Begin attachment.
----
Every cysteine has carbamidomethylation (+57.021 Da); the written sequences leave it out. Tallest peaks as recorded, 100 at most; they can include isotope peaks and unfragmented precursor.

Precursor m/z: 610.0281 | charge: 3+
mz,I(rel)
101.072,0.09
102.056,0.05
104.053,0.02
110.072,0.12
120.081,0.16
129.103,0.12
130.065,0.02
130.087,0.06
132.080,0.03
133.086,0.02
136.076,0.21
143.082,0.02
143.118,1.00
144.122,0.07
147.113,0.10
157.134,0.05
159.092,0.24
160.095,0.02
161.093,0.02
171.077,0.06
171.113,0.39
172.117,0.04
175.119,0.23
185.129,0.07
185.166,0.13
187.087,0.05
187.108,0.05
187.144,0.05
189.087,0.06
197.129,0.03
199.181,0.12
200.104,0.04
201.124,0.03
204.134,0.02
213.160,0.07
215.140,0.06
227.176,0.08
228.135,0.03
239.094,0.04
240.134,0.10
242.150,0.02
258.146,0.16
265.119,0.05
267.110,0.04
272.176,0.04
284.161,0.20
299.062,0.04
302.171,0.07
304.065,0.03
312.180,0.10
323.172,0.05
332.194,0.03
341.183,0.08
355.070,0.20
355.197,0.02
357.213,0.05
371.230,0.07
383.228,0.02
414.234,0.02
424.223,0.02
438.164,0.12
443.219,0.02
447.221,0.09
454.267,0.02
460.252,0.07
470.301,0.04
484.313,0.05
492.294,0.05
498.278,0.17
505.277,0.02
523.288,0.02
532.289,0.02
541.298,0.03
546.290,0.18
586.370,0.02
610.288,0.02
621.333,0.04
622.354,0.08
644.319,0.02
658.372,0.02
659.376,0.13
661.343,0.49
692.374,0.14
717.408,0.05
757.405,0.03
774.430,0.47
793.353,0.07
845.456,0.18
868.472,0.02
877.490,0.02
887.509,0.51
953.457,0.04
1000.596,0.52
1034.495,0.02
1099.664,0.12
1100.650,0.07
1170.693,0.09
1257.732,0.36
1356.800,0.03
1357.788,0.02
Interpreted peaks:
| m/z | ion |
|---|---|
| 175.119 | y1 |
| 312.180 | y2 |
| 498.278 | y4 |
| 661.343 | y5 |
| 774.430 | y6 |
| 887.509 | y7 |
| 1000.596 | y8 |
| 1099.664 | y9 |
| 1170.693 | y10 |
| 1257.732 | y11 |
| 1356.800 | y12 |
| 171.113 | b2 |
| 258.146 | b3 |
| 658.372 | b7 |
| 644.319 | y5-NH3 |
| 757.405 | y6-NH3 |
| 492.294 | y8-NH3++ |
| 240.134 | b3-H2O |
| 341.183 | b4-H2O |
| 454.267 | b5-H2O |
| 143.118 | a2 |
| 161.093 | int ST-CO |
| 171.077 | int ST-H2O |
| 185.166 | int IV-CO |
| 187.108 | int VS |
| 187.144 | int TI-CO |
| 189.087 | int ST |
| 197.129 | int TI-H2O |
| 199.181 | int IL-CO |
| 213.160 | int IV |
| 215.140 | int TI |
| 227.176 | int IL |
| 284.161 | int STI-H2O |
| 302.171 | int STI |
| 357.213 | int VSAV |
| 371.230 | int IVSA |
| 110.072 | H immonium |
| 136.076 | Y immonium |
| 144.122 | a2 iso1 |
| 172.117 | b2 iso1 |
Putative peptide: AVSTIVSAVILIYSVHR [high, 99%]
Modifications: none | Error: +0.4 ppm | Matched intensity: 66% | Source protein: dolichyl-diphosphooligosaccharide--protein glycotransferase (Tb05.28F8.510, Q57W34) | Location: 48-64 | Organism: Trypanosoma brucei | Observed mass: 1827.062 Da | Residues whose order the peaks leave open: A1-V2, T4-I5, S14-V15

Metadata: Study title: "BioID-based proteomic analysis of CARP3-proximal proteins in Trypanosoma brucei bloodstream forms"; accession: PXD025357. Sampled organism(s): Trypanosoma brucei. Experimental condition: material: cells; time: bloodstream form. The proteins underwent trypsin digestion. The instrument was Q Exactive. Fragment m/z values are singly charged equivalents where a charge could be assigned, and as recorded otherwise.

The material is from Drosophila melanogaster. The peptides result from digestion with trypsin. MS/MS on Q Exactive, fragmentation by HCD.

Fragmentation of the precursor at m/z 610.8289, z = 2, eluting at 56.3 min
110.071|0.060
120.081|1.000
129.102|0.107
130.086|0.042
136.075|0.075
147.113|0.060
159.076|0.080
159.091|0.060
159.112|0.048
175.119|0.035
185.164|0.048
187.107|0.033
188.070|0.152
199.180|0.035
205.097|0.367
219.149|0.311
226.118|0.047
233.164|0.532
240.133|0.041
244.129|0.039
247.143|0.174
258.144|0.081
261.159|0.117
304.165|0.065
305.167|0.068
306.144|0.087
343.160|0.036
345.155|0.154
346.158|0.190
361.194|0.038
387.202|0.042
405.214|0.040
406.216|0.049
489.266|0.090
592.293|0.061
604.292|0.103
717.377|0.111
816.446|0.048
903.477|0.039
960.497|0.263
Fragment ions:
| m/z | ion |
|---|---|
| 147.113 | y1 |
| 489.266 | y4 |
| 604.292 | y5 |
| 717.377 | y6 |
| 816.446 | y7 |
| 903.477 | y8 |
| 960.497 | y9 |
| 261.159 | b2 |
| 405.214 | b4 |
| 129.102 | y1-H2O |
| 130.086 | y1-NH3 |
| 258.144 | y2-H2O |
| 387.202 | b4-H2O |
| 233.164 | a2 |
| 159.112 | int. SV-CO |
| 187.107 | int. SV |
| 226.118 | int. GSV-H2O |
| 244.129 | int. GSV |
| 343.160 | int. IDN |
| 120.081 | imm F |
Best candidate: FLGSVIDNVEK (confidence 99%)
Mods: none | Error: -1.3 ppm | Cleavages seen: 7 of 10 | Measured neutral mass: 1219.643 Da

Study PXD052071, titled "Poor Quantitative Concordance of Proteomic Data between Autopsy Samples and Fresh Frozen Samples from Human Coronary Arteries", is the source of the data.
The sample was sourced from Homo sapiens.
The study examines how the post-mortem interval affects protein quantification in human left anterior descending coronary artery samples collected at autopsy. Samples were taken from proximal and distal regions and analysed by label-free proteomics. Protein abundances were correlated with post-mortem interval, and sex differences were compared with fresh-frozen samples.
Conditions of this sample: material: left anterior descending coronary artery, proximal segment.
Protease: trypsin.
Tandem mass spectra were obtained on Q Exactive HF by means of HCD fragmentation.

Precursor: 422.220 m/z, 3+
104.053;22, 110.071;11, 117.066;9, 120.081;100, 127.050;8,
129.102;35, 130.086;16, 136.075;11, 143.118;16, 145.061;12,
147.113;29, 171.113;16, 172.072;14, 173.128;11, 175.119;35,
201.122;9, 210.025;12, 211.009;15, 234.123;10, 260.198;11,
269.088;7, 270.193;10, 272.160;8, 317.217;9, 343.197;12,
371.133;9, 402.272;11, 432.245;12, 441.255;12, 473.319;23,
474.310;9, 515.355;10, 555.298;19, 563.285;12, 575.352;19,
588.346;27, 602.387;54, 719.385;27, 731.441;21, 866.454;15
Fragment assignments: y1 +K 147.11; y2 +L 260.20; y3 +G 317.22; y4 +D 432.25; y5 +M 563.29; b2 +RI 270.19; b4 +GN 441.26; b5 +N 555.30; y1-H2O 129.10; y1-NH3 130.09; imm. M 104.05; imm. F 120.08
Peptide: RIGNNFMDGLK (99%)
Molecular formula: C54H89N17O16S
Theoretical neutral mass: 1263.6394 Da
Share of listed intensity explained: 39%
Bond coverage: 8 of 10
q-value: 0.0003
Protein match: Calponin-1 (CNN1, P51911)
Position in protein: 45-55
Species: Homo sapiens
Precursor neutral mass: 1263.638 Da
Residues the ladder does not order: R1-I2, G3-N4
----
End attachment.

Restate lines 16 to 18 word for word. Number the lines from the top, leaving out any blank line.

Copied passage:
143.118,1.00
144.122,0.07
147.113,0.10